The Road to Romance Is Rarely Smooth
Posted On: Thursday, February 14, 2013 04:52 AM, by Theta Archives
Dance card from
Pearl Chase, Omega/Berkeley, 1910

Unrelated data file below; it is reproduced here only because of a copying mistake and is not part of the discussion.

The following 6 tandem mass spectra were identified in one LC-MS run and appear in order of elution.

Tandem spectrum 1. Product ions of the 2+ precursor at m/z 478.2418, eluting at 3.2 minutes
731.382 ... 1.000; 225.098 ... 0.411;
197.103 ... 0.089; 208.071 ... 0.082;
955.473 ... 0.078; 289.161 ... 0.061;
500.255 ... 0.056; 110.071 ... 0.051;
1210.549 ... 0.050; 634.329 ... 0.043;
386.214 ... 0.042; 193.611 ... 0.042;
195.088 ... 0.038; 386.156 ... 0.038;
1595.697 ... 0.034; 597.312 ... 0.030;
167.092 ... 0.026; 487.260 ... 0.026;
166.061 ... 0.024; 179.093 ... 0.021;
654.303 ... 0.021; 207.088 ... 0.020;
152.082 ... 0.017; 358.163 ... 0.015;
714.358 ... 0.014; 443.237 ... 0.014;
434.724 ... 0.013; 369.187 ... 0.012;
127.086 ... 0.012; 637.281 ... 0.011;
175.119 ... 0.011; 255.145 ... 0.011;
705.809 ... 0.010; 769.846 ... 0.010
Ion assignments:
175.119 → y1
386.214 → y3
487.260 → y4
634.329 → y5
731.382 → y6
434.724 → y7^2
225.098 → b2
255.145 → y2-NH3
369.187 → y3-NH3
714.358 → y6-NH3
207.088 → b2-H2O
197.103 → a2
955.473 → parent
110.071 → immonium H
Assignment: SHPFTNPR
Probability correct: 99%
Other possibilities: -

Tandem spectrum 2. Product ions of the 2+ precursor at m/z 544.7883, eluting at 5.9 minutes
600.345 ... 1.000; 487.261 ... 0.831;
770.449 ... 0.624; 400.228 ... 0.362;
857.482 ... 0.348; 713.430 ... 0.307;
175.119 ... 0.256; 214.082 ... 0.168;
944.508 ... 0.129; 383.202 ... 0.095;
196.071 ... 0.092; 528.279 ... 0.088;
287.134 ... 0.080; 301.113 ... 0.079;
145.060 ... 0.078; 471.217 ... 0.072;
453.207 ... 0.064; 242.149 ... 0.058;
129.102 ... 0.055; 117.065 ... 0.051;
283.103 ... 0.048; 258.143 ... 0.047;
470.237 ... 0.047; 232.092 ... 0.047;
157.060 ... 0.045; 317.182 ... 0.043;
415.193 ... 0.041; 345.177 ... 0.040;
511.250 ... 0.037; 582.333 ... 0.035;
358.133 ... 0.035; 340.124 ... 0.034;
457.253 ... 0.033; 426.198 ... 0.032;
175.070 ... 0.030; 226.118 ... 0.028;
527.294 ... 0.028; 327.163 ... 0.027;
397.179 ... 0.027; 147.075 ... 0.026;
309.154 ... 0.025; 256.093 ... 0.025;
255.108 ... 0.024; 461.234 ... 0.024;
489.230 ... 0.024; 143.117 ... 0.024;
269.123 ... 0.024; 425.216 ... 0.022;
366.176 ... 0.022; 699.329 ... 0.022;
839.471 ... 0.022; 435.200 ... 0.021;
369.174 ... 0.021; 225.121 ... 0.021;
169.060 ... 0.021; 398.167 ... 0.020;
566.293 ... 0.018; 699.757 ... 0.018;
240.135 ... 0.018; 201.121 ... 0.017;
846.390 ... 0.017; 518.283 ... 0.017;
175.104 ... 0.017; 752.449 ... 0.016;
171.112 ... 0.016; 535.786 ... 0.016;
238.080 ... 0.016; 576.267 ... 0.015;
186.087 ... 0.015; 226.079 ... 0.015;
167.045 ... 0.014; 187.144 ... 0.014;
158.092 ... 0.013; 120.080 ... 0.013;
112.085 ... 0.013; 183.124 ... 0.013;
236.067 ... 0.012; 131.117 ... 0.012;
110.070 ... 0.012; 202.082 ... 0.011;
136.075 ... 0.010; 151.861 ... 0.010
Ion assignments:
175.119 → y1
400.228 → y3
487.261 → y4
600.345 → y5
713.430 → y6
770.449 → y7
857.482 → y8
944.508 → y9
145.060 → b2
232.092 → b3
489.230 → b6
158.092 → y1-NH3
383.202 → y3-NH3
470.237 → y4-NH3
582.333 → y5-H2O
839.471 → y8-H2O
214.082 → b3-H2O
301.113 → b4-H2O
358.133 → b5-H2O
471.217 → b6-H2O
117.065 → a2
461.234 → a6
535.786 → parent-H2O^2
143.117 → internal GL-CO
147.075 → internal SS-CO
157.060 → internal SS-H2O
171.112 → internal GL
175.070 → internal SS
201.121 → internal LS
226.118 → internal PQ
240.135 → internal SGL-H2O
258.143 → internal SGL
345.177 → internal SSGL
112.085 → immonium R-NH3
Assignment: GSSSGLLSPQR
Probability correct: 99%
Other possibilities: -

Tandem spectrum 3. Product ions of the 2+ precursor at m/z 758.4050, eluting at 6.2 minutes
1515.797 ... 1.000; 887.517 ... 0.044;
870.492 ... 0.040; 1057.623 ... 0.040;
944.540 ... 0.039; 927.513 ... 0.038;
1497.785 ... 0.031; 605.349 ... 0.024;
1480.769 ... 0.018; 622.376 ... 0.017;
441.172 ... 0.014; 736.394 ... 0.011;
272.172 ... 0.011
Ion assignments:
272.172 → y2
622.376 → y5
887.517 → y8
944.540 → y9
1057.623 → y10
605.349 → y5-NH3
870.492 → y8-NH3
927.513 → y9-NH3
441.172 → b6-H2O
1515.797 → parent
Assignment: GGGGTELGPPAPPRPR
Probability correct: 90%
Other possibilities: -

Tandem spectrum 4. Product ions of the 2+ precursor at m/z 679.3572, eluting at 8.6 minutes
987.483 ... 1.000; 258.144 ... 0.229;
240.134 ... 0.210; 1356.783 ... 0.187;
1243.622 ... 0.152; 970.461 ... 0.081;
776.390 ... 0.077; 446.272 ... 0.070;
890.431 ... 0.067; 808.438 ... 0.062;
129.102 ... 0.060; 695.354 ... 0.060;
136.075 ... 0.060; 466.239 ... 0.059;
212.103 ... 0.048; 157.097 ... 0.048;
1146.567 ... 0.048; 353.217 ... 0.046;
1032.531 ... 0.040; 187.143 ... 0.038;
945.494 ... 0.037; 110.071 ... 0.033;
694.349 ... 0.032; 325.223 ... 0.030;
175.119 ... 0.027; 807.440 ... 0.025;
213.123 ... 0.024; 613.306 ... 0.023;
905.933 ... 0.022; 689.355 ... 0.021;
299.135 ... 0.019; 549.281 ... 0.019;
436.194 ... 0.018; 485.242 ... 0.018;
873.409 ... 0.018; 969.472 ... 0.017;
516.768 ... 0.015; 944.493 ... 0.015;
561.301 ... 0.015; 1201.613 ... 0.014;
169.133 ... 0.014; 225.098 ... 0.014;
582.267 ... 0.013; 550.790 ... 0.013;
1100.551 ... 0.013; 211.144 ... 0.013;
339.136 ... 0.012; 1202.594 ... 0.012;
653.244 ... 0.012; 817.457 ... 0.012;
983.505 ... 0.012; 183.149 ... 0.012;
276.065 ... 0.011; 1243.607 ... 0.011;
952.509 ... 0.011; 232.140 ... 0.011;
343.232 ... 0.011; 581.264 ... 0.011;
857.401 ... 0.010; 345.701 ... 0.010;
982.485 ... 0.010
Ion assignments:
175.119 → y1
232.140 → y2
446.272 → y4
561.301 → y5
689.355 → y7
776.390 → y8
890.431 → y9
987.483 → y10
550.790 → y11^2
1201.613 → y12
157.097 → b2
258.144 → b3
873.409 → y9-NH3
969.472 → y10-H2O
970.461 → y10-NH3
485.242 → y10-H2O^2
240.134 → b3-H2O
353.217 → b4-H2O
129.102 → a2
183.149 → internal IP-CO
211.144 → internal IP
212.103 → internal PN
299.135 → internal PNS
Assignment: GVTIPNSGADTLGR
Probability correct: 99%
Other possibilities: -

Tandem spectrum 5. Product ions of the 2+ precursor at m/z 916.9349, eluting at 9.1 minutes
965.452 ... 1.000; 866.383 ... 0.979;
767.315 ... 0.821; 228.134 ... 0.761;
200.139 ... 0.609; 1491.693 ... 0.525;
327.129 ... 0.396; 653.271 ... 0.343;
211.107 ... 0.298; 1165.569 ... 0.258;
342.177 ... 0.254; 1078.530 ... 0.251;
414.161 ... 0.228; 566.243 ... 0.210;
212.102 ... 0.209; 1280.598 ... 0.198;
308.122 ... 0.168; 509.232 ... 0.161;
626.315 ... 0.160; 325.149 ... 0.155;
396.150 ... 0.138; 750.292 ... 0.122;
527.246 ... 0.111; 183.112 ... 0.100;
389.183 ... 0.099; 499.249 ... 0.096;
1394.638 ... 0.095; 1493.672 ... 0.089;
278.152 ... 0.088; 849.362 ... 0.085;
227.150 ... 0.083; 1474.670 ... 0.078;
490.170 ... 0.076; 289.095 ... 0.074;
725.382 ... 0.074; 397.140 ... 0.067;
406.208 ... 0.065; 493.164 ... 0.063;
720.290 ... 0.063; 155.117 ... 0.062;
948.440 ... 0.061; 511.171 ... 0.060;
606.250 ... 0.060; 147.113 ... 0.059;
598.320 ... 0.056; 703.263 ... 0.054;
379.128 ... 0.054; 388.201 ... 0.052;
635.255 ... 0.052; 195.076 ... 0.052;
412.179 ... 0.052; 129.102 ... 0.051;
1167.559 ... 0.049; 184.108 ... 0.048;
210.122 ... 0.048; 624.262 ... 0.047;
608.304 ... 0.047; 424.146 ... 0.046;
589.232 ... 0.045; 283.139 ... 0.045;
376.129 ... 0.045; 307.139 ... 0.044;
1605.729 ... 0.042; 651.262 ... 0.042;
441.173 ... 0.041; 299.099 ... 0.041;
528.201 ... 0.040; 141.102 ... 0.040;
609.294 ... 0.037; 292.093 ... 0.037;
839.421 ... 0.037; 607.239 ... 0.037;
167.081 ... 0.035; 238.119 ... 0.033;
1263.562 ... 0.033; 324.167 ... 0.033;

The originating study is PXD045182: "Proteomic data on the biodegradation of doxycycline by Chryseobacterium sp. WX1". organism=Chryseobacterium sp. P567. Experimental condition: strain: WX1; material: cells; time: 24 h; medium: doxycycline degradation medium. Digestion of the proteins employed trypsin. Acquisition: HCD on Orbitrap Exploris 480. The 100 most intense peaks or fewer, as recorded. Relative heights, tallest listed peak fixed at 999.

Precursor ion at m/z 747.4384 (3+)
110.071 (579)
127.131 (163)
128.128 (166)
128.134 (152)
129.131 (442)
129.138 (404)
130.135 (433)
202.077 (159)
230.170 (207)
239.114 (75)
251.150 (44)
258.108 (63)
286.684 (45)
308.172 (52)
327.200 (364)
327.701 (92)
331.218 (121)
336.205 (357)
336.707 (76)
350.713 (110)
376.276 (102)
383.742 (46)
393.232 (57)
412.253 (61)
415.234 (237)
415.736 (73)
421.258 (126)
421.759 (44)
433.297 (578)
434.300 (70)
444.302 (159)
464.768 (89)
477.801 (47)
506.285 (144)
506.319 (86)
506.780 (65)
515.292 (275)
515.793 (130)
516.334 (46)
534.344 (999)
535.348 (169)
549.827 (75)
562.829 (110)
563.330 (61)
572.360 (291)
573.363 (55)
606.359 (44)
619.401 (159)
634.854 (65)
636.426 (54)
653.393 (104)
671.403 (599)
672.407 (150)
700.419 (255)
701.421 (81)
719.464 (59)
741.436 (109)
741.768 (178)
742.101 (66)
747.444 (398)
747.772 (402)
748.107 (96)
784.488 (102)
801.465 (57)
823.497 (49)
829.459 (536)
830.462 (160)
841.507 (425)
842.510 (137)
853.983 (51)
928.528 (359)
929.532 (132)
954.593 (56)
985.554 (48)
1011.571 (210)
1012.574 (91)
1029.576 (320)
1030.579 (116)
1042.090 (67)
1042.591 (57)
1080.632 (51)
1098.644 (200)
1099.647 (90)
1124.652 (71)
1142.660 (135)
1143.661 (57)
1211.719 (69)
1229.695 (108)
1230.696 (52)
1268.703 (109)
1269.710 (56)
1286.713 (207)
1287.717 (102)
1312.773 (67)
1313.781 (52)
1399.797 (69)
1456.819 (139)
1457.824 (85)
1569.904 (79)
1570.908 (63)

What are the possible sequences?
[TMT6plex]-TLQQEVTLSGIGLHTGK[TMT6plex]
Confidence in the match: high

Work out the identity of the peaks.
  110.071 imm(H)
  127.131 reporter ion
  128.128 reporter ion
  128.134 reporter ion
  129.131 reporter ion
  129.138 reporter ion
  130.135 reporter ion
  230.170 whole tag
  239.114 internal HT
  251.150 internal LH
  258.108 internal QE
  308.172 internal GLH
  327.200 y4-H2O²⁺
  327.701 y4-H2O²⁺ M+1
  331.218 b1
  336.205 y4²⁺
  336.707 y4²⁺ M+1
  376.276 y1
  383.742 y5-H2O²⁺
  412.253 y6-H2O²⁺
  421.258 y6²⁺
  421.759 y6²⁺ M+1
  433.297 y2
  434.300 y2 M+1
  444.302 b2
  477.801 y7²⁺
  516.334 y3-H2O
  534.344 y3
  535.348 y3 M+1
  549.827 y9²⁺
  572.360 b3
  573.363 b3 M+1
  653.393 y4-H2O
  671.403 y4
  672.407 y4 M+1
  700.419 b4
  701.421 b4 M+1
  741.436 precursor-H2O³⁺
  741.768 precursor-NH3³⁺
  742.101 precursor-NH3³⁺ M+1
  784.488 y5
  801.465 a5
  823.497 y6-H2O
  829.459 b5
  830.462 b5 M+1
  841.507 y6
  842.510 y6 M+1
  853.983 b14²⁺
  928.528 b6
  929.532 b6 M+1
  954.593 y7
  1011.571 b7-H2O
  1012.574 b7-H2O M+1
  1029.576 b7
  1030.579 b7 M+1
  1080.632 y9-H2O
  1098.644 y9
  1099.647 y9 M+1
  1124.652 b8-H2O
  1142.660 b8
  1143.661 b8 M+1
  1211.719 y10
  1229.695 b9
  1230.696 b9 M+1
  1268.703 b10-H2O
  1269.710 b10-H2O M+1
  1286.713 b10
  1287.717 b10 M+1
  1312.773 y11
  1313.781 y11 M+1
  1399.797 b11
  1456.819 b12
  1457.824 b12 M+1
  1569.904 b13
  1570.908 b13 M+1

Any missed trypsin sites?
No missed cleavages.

“Wesley Smith … My First dance: Was but with three men before I finally succeeded in getting one to take me. Lost my sash while dancing, Also lost my fan, my programme, and my handkerchief.“ so notes either Berniece Hall Glass or Marjorie Hall Montgomery, both Gamma/Butler, next to a 1911 dance card. The less-than-great start to the dance and party scene did not detour either sister as the 1909-1916 scrapbook in the archives is filled with dance cards (and comments about their dates). Throughout the Kappa Alpha Theta archives are dance cards representing balls, cotillions, winter formals, sophomore hops, and pledge dances. Dance cards allowed women to keep track with whom one was going to dance during the course of an evening. These little booklets, usually with a nice cover, often had a cord to hang on one’s wrist. The sponsoring group, date, and location were noted on the front page, and often the chaperones on the back page. For more formal events, even the type of the dance would be listed – two-step, waltz, later on one-steps, hesitations, and fox trots. While the simple ones are interesting, it is the creative ones that attract my attention. The cards often reflected the theme of the party or the organization sponsoring the dance. The one pictured on the left is from a scrapbook of Pearl Chase, Omega/UC Berkeley, 1910, where each blade of the fan notes two dances. Other unique dance cards in the collection include one shaped like the facility at Beta/Indiana or a series of small records with each dance noted and filed in little record sleeves. Reviewing the menus and the dances gives us a glimpse of the past and even potential romances. By the end of the Glass sisters’ scrapbook, the cards did note numerous dances with an Elbert Hall and a Walter Montgomery, both whom later married the sisters. The romantic in me often wonders as I come across these dance cards in the collection if one of the names listed eventually became that husband and if they had met for the first time at that dance. What about you? The dance card has faded away from use, but the mementos of dances past and all those potential romances still live on in archives. Happy Valentines Day!